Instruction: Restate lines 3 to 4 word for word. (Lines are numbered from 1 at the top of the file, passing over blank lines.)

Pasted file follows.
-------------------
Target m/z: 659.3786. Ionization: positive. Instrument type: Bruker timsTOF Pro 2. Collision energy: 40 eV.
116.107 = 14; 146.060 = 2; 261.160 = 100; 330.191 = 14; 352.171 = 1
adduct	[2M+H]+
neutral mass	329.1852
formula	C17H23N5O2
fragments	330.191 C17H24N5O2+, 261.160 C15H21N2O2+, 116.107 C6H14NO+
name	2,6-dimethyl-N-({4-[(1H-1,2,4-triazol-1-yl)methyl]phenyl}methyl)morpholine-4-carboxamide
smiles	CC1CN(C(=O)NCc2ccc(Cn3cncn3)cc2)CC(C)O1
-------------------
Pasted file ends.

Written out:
adduct	[2M+H]+
neutral mass	329.1852